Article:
Today I went downtown to pick up my number for the Beirut Marathon 10k event this Sunday and found the entire district was blockaded in what looked like preparation for the D-Day invasion. As it turns out, the invaders were about three dozen posh looking Lebanese, protesting that the national parliament a few blocks away had just voted to reelect itself for two more years. The most dangerous person there was probably the girl with the clipboard [right foreground], yet I still had to run the gauntlet of the Lebanese Army, Internal Security Force, six US Humvees, UN Peacekeepers, and about 200 men with M-16s [not pictured, because they don't like it] to get to the ritzy Beirut Souks shopping plaza where they were doing pre-registration.

It honestly wasn't bad when I lived down in Gemayzeh in a hostel. Then there were actually sidewalks. That is, when they don't completely block the sidewalk to put up a billboard advertising the race you are training for, forcing you for one horrifying second to hurl yourself into the right-most lane of a four-lane highway. But since I moved up the mountain things have got exponentially worse.

There is now nothing but miles of extremely steep, twisting road with barely enough room for two small cars to pass each other and no berm at all, but on which cement trucks and transport buses make up most of the traffic. There are some parts where, when walking, you basically have to just press yourself against the cliff-face, close your eyes and pretend you're somewhere else as a diesel semi-trailor grinds past you nine inches away.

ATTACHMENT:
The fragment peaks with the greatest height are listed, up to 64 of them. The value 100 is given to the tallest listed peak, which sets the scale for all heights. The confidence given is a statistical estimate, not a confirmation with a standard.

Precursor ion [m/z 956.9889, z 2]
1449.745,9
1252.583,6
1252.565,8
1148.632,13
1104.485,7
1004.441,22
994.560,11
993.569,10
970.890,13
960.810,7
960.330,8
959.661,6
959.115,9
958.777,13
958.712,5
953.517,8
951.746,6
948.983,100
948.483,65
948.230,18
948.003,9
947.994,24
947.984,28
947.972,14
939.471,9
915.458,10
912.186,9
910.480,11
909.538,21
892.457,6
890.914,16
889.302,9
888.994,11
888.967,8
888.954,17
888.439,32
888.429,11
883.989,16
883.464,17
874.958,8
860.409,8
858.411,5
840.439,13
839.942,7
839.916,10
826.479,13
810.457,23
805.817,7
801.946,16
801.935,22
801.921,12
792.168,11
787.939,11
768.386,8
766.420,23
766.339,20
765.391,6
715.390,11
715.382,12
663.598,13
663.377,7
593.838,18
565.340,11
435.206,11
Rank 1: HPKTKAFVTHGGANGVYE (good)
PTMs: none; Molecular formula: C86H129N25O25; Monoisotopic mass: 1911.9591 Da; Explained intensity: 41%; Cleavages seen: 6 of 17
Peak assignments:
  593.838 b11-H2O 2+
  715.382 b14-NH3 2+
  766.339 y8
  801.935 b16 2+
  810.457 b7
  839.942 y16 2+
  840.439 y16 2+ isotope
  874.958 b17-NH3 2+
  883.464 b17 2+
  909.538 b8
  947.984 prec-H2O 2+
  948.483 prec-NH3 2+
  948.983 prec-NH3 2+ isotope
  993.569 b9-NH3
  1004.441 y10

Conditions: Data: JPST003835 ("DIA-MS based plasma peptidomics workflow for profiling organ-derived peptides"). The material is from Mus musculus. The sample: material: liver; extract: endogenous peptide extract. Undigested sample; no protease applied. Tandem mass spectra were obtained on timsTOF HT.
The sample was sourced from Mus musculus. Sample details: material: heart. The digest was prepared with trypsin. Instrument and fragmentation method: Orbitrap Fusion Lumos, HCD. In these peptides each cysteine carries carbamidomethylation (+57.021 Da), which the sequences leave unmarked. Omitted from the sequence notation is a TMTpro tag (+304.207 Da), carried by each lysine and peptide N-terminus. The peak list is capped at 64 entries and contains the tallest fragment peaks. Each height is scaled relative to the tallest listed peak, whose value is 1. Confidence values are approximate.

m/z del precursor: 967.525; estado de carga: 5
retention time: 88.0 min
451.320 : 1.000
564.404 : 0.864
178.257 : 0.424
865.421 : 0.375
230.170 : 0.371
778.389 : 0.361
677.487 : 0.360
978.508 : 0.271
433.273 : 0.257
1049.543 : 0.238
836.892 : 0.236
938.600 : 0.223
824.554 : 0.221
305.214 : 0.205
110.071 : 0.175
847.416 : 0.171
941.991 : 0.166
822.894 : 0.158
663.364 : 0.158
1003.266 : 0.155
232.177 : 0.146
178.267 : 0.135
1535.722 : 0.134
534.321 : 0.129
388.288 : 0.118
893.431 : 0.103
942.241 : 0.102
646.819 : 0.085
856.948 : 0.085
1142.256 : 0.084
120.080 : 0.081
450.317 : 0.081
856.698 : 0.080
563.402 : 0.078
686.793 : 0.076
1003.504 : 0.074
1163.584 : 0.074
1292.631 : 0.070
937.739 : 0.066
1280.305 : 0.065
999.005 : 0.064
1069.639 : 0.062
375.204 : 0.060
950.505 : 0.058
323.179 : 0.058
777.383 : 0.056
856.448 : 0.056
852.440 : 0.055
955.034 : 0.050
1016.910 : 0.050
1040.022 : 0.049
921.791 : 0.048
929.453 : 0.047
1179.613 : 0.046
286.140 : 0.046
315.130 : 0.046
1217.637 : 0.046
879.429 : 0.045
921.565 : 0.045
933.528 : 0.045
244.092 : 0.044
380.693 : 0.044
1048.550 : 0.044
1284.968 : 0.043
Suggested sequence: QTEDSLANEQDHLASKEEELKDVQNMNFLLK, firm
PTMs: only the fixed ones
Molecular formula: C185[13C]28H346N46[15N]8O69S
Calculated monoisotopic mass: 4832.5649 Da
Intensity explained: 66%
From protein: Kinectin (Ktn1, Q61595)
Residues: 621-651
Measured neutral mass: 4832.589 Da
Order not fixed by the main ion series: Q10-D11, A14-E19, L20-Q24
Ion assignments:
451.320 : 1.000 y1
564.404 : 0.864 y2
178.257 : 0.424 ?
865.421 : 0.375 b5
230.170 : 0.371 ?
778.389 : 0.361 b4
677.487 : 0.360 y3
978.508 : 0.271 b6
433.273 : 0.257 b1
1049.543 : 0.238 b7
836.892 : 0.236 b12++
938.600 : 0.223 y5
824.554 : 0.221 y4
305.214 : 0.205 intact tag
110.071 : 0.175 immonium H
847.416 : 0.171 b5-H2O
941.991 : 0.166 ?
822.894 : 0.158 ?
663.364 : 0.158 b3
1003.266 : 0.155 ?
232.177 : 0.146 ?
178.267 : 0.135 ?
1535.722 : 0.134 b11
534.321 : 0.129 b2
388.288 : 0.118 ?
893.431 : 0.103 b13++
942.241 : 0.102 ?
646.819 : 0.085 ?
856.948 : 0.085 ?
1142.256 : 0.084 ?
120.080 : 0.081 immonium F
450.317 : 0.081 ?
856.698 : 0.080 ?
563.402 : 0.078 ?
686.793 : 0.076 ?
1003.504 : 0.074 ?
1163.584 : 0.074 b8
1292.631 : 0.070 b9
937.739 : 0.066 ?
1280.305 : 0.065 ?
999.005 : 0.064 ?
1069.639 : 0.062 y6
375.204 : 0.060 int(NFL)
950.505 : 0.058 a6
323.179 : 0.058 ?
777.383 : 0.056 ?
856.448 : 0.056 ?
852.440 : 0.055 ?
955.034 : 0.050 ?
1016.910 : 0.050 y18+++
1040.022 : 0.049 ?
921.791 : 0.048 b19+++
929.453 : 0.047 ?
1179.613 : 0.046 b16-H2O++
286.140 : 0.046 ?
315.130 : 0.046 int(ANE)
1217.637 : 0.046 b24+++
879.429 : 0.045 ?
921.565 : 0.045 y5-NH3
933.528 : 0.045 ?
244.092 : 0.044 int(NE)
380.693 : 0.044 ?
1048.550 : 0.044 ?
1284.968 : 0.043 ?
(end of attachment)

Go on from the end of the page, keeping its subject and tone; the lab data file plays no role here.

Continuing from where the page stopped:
There are still places you at least can run, though. The secret is to find side roads with large military checkpoints. Side road means less trucks, and large military checkpoint means slower trucks. As an added bonus, the view is often quite breathtaking.

Unfortunately, if there is one thing I hate in this world, it is wild dog-like creatures. And out here, in the howling darkness that is everything east of the last Lebanese Army checkpoint on the Beirut city limits, there are wild dog-like creatures.

But every silver lining has its cloud.

Today I helped tutor some Syrian and Iraqi refugee students at an after-school program run by a friend I met at Arabic school last month. The main reason I came was actually to help him and some other friends get back to my apartment on the mountain for a long-promissed dinner that evening, but I was assured I'd be helping the students with only English grammar and the Arabic alphabet. An hour of algebra homework later, and we were piling into my friend's Peugeot hatchback.

I don't have a car, so I'd only ever taken the bus on the 30 minute (without traffic) drive from Beirut up to my place, so just getting to the base of the mountain was somewhat stressful, and could really be a post unto itself. We made it, though, and after getting on the right road at the roundabout at Mkallas, we headed up the mountain and all breathed a deep sigh of relief.

Then the car broke.

After watching a YouTube video on how to pop the hood of a Peugeot, pouring several liters of water into the radiator reservoir, and watching them trickle down the highway back toward Beirut, we discovered that the hose connecting the radiator reservoir to the radiator was ruptured. I'd always rather wondered what it would be like to get stranded on the side of the road in Lebanon. So it's almost a relief to have finally experienced it now. It was also good that it was within a few––albeit extremely steep––miles of my apartment. So after convincing everyone that pouring water all over the red-hot engine block was not a suitable substitute for a functioning radiator, we pushed the car about 40 ft. uphill, abandoned it, and jumped on a passing bus.